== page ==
Our President seems to believe not in oversight but in "accountability moments" every four years when the population gives a strict up-or-down judgment on his performance. A thumbs up means a mandate for the entire platform. In some cases like Social Security and immigration the changes are shot down by a growing popular revolt, but essentially the whole package is considered affirmed. At that point Congress passes laws as directed by the President to properly implement the platform, and each policy is a black box to be blessed in the broadest possible terms with no debate or review involved. If Congress doesn't like that setup it is free to use the power of the purse to shut off funding and force voters to pick sides; the loser gets run into a ditch.
The results of such an audacious concept have been especially clear this week. First up is Seymour Hersh's blockbuster article in the New Yorker describing how the administration has bypassed Congress in its efforts to begin a war with Iran. Basically, Congress authorized money for covert operations to destabilize the Iranian government. Covert ops go through the CIA, but the CIA is required to report to Congress and is also the intelligence agency with the least enthusiasm for helping the White House invent convenient stories. Probably either of these is unacceptable and together are intolerable. So the activities were funnelled through the military, and suddenly no one on Capitol Hill needed to be told anything. Hersh's sources sound almost comically naïve: "Senior Democrats in Congress told me that they had concerns about the possibility that their understanding of what the new operations entail differs from the White House's." The administration has continuously demonstrated its "different understanding" of its need to submit to oversight since it took office. Your concerns are only beginning to dawn now?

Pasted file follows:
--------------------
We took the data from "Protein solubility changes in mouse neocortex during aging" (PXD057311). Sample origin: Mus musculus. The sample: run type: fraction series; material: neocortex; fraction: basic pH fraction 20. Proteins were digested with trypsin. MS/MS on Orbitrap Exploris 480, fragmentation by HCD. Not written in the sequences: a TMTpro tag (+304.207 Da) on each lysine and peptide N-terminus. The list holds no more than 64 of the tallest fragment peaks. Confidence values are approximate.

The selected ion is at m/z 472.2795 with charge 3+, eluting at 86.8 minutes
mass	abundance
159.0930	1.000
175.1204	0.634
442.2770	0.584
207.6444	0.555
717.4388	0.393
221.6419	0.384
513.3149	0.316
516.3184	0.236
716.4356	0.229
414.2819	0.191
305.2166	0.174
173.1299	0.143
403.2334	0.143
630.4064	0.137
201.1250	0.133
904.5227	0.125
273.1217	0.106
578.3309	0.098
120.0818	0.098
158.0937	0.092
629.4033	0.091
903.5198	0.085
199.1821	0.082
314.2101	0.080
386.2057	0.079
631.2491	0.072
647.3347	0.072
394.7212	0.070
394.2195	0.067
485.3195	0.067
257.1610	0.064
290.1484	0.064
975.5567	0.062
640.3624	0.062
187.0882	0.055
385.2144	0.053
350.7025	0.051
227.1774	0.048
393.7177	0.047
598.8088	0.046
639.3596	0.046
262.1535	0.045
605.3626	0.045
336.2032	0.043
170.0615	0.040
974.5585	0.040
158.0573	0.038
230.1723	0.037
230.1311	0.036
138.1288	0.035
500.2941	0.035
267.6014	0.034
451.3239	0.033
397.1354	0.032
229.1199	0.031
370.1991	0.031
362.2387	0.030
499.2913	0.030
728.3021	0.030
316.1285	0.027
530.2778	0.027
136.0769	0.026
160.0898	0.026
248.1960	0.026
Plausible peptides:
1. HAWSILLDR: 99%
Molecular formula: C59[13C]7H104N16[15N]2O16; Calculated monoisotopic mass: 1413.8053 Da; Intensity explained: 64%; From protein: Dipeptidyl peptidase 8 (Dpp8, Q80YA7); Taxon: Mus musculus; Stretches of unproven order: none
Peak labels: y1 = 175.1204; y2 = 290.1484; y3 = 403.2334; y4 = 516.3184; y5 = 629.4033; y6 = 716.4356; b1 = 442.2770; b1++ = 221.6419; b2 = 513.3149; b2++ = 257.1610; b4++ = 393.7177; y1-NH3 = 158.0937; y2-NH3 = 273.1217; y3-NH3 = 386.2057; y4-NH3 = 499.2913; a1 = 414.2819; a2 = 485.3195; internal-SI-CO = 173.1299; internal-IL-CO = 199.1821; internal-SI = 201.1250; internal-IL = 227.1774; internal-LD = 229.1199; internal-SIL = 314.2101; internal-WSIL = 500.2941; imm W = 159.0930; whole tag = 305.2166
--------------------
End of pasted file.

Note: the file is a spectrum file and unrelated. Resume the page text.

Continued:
Next, consider the news that the House Oversight Committee issued subpoenas for the President and Vice President's interview records from Special Counsel Patrick Fitzgerald. It was issued because we still don't know all the relevant details over the compromising of a CIA operative. Since such an action has real (as opposed to fictional) national security implications it is important to know exactly what happened. Of course, finding out exactly what happened would put the administration somewhere on the political spectrum between Approval Rating Below The Mendoza Line and Would You Rather Resign Or Be Impeached? Perhaps unsurprisingly the DOJ flat out said it would not comply.
Here is where we get to the crux of the matter. I hate to put it in such stark and extreme terms, but the question Congress must now answer is, are you with the Constitution or with the President? The two have become irreconcilably opposed. I have basically accepted that Congress has by its actions declared itself in favor of all of the President's major policies. It approves of continuing in Iraq to the indefinite future, of torture, of warrantless wiretaps and "basket" warrants that make a mockery of the 4th Amendment, and so on. But right now its very relevance as a body is being challenged. I am all but certain that even a rump GOP would be able to effectively sound the alarms and shriek at the imperial (get used to that word) actions of a President Obama who makes obvious and logical use of powers currently being established. That would not mean our system of checks and balances was being upheld, however. It would just mean that Republicans are still able to shape the Washington narrative even as a nearly crippled minority.
Upholding the system requires action now, and it needs to be more than issuing paper to a contemptuous executive. If Congress really wants to defend its role and re-establish its relevance then the only options left are direct confrontation: Slap handcuffs on Harriet Miers and Joshua Bolten and let them sit in the House jail. Have the Senate Judiciary Committee vote on a contempt citation for Karl Rove, give him a deadline and tell him he will join his erstwhile companions if he does not show up. And yes, begin suggesting that the Attorney General may end up there as well if he continues to defy them. Let the right turn any of them into a cause célèbre if they want; let GOP leaders in Congress rush to their defense if so moved. Let the White House be the ones appealing to judges for relief for a change. There is too much at stake for Congress to continue its weak protestations. If nothing changes it will be responsible for a terrible precedent: That a President can, with enough arrogance, bullying and defiance, ignore Congress with impunity.